Floods kill 64 in Mexico, disaster declared
MEXICO CITY, Oct 5 (Reuters) - Mexico declared disaster areas in four states on Tuesday as heavy rains caused some of the worst floods in 40 years, killing at least 64 people and driving tens of thousands from their homes, officials and media said.
In Tulancingo, a city filled with textile factories in the central state of Hidalgo, the Tulancingo river raged over its banks in the center of town, dragging trucks and cars and filling some 6,500 homes and buildings with water.
"Practically half of the city is affected to some degree," Hidalgo state Gov. Manuel Angel Nunez told reporters. He said the water was more than a meter (three feet) deep in parts of Tulancingo, about 70 miles (120 km) northeast of Mexico City.
Also in Hidalgo, the walls of a marble quarry caved in from rains, burying seven workers under tons of mud and rock. Six bodies were recovered from the collapsed mine, said Margarito Hernandez, an official in the town hall of San Salvador.
The Interior Ministry decreed emergencies in parts of the states of Puebla, Michoacan, Jalisco and Tabasco as rivers burst their banks. The declaration allows local officials access to federal funds to cope with the natural disasters.
In the Gulf of Mexico state of Tabasco, authorities said rivers were flooding higher than they had in 40 years and two drownings Tuesday brought the death toll to four. More than 58,000 people were forced out of their homes.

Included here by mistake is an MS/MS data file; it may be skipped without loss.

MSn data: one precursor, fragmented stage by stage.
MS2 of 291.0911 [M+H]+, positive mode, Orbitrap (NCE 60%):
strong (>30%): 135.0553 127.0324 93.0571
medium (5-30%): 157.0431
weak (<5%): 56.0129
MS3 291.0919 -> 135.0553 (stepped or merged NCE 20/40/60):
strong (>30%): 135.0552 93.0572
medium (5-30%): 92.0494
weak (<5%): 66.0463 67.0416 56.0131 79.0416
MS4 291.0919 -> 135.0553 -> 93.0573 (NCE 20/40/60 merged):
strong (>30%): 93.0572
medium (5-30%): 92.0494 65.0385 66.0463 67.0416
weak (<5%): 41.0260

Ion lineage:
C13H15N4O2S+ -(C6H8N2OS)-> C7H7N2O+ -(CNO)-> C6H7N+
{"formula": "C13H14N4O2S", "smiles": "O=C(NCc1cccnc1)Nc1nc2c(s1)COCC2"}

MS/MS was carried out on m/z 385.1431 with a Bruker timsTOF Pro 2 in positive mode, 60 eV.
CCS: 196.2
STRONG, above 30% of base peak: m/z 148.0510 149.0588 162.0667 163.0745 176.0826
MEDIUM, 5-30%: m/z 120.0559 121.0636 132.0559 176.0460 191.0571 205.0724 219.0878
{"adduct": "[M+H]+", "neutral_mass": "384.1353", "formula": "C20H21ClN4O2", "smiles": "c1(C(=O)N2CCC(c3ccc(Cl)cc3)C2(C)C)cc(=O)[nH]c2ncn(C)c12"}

In Tabasco's capital Villahermosa, the Carrizal river was flooding huge suburban neighborhoods
"I'm about two kilometers from the river, in a high area, and the water is up to my knees. It's coming up through the drains. My bed, camera, and microwave are ruined," said resident Manuel Lopez, speaking from a cellular phone as he stood on his roof. "I'm going to stay on the roof tonight with some neighbors to make sure nothing gets stolen."
For a second day in a row Tabasco officials warned people living near the Carrizal, Samaria, Grijalva and Usumacinta rivers to evacuate as they were forced to open floodgates to release water pent up behind hydroelectric dams.
On Tuesday night Televisa television station reported a total death toll of 39 in the state of Puebla in the past week and 14 in Veracruz, including two men buried in mudslides. Southern Chiapas state on the Guatemalan border also reported two deaths.
Mexico's national Meteorological Service said that at 9:00 p.m. local time (0200 GMT Wednesday) a tropical depression was hovering in the Gulf of Mexico, 75 miles (120 km) northeast of Veracruz port.
"Additional rainfall amounts of 10 to 15 inches (25 to 38 cm), with locally higher amounts in mountainous areas, are possible over portions of eastern Mexico. These rainfalls could cause flash floods and mudslides," the Miami-based U.S. national Hurricane Center said in a report.
The rains did not let up in Central America either, where areas barely recovered from the devastation wrought last year by Hurricane Mitch have been pummeled by torrential rains since mid-September.
More than 50 people have died in the region in the past two weeks while up to 20,000 have had to be evacuated after surging rivers washed away roads, bridges and houses.
Hurricane Mitch, which struck at the end of last October, was one of the strongest Atlantic storms this century and killed some 9,000 people throughout Central America.
In poverty-ridden Honduras, farmers warned that the current floods were causing serious damage to their fields.
"We no longer face a delicate or serious situation. I would dare to call it catastrophic," said Alfonso Gallardo, president of the Honduran Farmers and Cattle Ranchers Association.